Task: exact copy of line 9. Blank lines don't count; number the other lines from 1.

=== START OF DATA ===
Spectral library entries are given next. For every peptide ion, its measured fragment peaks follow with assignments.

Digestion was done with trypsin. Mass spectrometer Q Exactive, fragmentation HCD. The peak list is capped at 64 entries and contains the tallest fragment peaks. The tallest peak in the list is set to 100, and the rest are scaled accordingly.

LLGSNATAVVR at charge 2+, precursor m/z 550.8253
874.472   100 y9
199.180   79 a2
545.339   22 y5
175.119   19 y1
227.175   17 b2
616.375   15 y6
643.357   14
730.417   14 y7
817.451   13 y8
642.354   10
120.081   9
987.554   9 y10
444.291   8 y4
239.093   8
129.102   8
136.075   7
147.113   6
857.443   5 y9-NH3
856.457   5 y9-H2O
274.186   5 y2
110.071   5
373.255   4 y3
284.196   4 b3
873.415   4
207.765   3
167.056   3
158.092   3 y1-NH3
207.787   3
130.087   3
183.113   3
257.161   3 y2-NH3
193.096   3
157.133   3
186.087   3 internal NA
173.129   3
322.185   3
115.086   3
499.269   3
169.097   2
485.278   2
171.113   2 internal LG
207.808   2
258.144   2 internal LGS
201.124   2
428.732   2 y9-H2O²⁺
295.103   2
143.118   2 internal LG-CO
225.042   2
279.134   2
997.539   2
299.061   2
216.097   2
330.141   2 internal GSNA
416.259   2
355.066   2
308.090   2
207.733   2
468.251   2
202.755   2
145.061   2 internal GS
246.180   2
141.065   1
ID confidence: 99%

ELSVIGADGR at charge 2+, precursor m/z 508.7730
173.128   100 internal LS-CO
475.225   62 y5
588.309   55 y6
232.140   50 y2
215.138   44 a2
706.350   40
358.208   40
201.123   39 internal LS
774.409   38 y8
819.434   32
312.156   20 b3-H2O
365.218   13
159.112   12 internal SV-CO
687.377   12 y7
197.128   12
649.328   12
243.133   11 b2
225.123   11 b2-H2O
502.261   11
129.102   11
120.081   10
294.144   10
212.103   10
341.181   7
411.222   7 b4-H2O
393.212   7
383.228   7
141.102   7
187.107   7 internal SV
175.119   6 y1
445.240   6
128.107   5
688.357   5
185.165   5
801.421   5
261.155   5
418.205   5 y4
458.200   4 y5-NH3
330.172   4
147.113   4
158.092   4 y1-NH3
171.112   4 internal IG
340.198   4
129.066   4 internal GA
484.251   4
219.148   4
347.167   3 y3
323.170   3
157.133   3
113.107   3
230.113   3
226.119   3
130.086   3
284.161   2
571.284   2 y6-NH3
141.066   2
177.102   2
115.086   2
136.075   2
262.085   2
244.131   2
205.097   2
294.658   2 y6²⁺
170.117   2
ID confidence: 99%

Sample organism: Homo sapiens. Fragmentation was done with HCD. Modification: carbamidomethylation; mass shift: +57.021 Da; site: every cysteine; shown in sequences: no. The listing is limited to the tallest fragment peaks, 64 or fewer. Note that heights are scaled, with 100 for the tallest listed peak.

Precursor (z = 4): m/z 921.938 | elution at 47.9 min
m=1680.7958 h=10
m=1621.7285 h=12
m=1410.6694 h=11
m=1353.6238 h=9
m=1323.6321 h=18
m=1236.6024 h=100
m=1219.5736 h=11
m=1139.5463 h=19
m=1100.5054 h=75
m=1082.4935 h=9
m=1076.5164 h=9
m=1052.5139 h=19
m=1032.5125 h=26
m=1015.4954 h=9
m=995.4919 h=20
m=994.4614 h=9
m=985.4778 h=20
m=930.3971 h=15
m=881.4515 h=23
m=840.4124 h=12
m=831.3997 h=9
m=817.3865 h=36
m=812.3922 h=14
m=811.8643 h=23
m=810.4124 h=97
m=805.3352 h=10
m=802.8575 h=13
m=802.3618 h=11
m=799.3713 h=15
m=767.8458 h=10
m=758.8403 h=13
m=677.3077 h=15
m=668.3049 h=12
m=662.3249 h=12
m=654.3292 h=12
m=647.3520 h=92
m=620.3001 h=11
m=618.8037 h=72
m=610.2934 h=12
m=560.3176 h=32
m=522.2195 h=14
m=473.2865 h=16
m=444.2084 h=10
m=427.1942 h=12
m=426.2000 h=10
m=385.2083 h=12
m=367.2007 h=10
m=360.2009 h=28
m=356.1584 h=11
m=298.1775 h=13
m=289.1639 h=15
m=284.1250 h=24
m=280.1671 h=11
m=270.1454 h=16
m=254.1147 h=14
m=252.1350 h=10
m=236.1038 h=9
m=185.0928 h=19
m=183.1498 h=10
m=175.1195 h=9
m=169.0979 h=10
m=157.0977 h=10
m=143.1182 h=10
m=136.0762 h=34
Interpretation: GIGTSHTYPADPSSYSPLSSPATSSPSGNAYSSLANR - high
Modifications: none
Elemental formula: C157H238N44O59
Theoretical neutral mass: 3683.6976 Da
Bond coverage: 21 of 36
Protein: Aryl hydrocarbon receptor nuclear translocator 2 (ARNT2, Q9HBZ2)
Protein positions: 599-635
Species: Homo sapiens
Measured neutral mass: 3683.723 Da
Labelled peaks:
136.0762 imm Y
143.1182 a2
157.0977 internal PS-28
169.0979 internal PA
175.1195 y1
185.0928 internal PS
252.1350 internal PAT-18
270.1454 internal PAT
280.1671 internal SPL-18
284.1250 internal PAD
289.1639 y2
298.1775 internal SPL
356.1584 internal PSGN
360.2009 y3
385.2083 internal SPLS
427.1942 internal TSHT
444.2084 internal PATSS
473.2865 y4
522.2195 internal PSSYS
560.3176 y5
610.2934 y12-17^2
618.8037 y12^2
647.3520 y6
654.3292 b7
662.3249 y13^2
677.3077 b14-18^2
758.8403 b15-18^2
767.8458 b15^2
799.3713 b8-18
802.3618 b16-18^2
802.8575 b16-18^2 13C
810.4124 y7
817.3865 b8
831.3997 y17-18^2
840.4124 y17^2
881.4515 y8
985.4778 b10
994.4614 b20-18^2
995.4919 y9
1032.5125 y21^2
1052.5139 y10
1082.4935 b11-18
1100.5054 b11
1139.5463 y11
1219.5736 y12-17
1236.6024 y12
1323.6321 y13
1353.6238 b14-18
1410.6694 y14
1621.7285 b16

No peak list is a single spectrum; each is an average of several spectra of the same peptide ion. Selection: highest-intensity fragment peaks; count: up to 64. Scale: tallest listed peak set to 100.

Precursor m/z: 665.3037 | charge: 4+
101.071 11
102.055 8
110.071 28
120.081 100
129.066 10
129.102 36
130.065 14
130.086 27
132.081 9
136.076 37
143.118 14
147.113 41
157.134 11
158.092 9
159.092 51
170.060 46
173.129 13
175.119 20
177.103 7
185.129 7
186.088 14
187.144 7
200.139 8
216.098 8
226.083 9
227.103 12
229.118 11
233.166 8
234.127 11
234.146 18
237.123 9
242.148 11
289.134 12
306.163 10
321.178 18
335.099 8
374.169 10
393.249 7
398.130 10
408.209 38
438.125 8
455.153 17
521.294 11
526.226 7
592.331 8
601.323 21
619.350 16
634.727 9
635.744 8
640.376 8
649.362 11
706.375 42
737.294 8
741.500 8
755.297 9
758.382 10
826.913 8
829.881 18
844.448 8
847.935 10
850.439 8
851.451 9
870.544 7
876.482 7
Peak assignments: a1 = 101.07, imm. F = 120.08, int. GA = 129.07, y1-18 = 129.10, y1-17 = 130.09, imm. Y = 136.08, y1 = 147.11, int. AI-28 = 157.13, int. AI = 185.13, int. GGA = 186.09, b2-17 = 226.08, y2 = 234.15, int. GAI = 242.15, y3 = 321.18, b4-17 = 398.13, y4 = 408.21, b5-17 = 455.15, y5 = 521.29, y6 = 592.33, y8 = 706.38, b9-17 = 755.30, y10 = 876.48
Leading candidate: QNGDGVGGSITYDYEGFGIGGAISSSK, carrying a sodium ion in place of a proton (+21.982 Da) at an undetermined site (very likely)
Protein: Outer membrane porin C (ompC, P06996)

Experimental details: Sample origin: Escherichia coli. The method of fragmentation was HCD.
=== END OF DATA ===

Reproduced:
616.375   15 y6